Whether obligatory or voluntary, service on committees is a reality for most hospitalists. “The 2005-2006 SHM Survey: State of the Hospital Medicine Movement” found that, for 92% of respondents, committee participation topped the list of non-clinical activities.1 Hospital medicine group leaders, consultants, and administrators interviewed for this article say time-pressed hospitalists must become more effective committee participants.
Civic Duty or Career Advancement?
Because of growing presence at the hospital and their knowledge of hospital operations, hospitalists are a logical choice for committee assignments. These can range from committees dedicated to care delivery (e.g., pharmacy and therapeutics) to the hospital board’s governance committees.
“Hospitalists, with their perspective of hospital operations and clinical care, could be a great part of broadening the perspective of the board, informing their decision-making and helping them to formulate policies,” says John Combes, MD, president of the Center for Healthcare Governance in Chicago, a subsidiary committee of the American Hospital Association.
Mark V. Williams, MD, professor of medicine and director, Emory Hospital Medicine Unit in Atlanta, and editor in chief of the Journal of Hospital Medicine, does not consider committee participation optional.
“I strongly encourage—if not almost require—all of the hospitalists in our group to be involved in at least one committee,” says Dr. Williams. “My belief is that hospitalists are integral to the functioning of the hospital, and as part of their responsibility, they need to be actively involved in committee work to move projects forward.”
Leslie Flores, MHA, co-principal of Nelson/Flores Associates, LLC, agrees. “It’s in the hospitalists’ best interest to be involved in committees,” she says. “Hospitalists are often in the best position to see what needs to be fixed, and they have the potential to have a significant impact on how effectively their hospital operates, which can make their own jobs easier.”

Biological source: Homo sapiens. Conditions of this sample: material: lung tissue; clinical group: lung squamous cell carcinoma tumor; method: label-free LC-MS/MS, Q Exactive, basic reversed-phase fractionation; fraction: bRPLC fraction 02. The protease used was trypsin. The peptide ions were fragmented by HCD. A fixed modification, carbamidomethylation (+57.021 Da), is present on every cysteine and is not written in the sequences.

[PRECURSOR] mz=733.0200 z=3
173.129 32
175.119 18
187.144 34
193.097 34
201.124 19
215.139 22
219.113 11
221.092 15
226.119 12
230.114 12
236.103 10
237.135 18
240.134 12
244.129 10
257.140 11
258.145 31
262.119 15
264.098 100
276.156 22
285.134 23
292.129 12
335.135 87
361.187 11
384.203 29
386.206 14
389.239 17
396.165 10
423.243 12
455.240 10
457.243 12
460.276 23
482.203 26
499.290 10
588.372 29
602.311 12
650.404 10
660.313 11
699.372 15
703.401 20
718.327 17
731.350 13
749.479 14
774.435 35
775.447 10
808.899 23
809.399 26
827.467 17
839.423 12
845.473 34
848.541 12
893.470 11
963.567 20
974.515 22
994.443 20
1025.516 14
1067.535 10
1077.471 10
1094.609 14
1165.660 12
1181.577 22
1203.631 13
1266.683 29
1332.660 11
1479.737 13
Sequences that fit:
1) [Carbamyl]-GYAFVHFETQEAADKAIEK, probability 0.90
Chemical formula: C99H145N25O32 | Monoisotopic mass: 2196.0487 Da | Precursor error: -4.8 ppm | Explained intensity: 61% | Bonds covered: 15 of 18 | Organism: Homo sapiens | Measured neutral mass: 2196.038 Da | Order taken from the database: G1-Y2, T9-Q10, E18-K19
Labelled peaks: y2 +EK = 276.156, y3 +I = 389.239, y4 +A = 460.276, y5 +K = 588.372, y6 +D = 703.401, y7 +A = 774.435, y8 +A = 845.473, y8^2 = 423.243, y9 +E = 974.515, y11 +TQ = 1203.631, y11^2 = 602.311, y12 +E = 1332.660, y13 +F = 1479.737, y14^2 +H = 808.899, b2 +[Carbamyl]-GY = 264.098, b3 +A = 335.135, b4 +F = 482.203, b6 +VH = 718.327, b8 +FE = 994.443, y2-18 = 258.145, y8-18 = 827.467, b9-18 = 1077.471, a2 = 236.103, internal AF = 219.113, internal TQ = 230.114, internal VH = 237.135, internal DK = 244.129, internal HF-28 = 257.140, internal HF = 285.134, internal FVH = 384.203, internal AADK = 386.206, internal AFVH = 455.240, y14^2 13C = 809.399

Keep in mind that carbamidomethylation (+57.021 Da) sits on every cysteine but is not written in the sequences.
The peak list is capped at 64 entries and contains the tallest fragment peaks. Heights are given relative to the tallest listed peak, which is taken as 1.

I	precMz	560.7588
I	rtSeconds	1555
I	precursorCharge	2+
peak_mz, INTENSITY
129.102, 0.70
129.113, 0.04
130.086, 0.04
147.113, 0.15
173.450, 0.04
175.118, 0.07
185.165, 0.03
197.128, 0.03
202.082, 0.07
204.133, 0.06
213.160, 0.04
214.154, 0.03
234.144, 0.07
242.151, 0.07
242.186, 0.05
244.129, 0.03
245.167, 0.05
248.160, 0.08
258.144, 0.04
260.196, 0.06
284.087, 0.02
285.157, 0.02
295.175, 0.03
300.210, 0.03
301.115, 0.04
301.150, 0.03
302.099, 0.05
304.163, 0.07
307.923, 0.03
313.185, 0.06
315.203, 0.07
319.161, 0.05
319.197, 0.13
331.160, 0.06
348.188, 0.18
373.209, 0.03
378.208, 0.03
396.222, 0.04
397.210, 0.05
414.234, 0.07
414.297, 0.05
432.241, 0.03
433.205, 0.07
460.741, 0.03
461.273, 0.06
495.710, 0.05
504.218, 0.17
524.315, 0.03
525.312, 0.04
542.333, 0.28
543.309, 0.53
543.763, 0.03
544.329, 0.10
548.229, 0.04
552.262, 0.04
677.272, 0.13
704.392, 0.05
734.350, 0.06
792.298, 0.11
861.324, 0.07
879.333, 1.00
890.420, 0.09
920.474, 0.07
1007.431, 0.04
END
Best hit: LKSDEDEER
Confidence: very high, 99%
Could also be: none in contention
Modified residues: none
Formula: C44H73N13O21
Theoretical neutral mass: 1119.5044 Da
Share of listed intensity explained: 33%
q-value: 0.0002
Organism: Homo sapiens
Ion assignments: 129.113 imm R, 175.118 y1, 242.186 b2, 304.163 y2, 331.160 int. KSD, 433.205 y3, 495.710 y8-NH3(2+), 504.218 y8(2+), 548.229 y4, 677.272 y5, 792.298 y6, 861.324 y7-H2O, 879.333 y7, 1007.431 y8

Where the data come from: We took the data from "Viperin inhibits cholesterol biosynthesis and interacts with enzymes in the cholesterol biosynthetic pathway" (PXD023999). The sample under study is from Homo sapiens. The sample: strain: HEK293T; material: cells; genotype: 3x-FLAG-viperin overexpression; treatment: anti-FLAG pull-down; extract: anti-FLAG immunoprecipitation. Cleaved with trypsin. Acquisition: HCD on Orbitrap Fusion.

Further, she points out, “If the hospital, which is financially supporting them, is more successful and effective, there’s likely to be less financial pressure on their practice.”
Hospitalists’ perceptions about committee participation can be influenced by each hospitalist’s employment model. If one is working directly for the hospital and giving 110% to that employer, being asked to volunteer additional time to serve on a committee might be viewed as a burden. On the other hand, an independent hospital medicine group (HMG) contracting with the hospital to deliver services may view committee participation as an avenue for ensuring the group’s success. Whatever the employment model, and whatever the career goals of individual hospitalists, it often pays to target one’s participation in committees.
—John Combes, MD, president of the Center for Healthcare Governance, a subsidiary committee of the American Hospital Association.
Make Participation Count
Hospitalists will be playing more key roles in medical staff leadership, according to William D. Atchley Jr., MD, medical director of the Division of Hospital Medicine for Sentara Medical Group in Hampton, Va. His concern is that hospitalists will be asked to serve on more than one or two committees. He advises younger hospitalists to notify the president of the medical staff of which committees they would be interested in working on. Dr. Atchley is also a member of the SHM Board of Directors.
“It could be peer review, performance improvement, or ad hoc committees focused on developing evidence-based order sets, improving through-put or disaster preparedness,” says Dr. Atchley. Whatever the pick, “it should be something that they’re going to find enjoyable and that they feel will advance their stature within the hospital.”